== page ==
Two posts in a week? Maybe three... I'm plotting against ripper. Doan quite know how to keep it vicious yet tasteful...
Um. Well, there's this. I dunno how many of you would be interested in this. Tiananmen was a while ago, and China is changing so fast...
And I'm not even sure how much I sympathize with the protesters. I was in Tiananmen square a few years later (coincidently on the anniversary of the massacre) and I really had a hard time imagining what they could have accomplished even in a best case scenario.
However, the massacre was a horrific reaction. And Zhao Ziyang was one of the victims.
Why am I posting on this? Cuz of two people I respect greatly. Both of whom lived more than 2000 years ago.
The important thing to remember about Socrates... he kinda detested democracy. But he believed in the law. His death in no short measure was the result of his standing up for people against lynch mobs. His death sentence was a hypocricy... it was assumed that he would leave Athens for exile.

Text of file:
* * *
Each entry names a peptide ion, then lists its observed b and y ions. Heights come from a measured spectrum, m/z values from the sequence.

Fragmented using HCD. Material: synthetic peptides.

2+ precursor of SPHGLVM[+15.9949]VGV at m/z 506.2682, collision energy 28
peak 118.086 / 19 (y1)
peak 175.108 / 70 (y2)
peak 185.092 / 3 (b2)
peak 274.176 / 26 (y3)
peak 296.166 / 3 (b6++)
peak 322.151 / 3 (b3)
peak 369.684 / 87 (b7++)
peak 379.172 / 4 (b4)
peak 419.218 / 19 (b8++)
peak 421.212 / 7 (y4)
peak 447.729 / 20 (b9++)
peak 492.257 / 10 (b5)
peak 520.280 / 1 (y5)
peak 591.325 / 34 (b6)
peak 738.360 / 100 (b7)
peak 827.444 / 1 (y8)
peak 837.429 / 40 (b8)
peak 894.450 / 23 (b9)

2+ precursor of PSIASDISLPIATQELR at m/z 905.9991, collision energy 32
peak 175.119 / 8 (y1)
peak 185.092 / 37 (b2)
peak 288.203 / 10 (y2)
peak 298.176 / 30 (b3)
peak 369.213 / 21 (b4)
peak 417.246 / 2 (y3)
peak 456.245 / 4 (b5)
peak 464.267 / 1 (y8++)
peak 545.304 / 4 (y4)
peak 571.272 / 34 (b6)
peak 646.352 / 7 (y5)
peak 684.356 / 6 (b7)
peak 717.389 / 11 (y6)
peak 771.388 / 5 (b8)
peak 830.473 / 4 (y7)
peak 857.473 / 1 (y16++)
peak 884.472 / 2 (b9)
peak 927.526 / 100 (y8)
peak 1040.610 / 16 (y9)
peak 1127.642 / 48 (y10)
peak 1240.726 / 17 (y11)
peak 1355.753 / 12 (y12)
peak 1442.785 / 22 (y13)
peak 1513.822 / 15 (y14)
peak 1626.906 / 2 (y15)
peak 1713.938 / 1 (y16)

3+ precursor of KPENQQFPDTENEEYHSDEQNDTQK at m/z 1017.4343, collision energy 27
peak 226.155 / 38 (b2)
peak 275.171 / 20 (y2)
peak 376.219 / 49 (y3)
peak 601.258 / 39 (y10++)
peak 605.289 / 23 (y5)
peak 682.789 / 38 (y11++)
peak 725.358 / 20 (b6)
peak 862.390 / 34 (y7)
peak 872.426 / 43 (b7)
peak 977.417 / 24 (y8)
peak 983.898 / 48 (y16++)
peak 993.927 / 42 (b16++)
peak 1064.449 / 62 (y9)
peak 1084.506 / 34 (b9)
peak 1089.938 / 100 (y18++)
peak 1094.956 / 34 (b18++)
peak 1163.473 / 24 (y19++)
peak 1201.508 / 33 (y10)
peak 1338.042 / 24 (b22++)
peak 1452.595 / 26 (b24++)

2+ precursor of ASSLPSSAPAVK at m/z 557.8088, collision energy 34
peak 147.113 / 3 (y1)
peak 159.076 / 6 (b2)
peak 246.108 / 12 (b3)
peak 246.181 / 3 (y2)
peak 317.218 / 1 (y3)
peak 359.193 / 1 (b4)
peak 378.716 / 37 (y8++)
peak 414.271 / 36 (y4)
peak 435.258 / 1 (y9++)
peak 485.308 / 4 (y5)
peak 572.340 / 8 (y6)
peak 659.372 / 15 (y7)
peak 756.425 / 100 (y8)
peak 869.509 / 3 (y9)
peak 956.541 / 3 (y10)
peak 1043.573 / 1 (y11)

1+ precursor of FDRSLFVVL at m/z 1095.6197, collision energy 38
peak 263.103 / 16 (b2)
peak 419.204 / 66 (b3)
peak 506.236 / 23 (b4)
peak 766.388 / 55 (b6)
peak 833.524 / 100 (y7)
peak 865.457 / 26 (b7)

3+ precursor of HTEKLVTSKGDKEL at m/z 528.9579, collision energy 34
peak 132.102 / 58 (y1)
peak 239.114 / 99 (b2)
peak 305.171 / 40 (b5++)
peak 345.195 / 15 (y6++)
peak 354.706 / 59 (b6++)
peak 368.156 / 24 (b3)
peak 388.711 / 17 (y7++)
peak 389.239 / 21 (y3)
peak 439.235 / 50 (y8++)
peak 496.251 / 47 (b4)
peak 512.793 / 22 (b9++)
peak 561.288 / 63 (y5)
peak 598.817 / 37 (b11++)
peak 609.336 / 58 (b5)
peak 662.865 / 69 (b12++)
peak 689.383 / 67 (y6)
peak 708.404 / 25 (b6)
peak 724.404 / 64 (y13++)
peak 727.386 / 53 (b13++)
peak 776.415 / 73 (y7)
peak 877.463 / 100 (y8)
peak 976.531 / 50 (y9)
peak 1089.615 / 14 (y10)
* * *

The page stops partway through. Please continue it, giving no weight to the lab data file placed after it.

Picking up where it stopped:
He didn't. And, as the cliche goes... spoke truth to power, using his death to give a grim authority to his message. As a defender of Athenian law against those who would abuse it... he could not in his final hour ignore the same law as it came for his life.
Now, most of you probably know that... Sima Qian is less well known in the west. Sima Qian is to chinese (and by extension east asian) history what Socrates was to western philosophy.
Sima Quin was a well connected official in the early Han dynasty who decided to speak out against the unjust trial of a han army officer. For his honesty he was sentenced to... well... castration.
Now... this is china. There are ways around this. The first is a big bribe... but because of the political nature of Quin's "crime," he was unable to raise any money.
Like in socrates's case, this was just window dressing... the "criminal" was intended to kill himself rather than suffer such indignity. The wiki article has Quin's thoughts on the matter...
Anyway... he accepted the mutilation. And he spent the rest of his life writing the first modern chinese histories. Which were hidden until political circumstances changed.
There's a story that he sent his writings into the mountains... and wrote to the emperor that on the day of the emperor's death, the histories would return... and on that day, Quin, and truth, would have revenge.
Just a bit of context. This is the tradition followed by such Ziyang. The revenge of the honest man against the pitiless state.
So the next time Keith Olberman bitches about being repressed... well.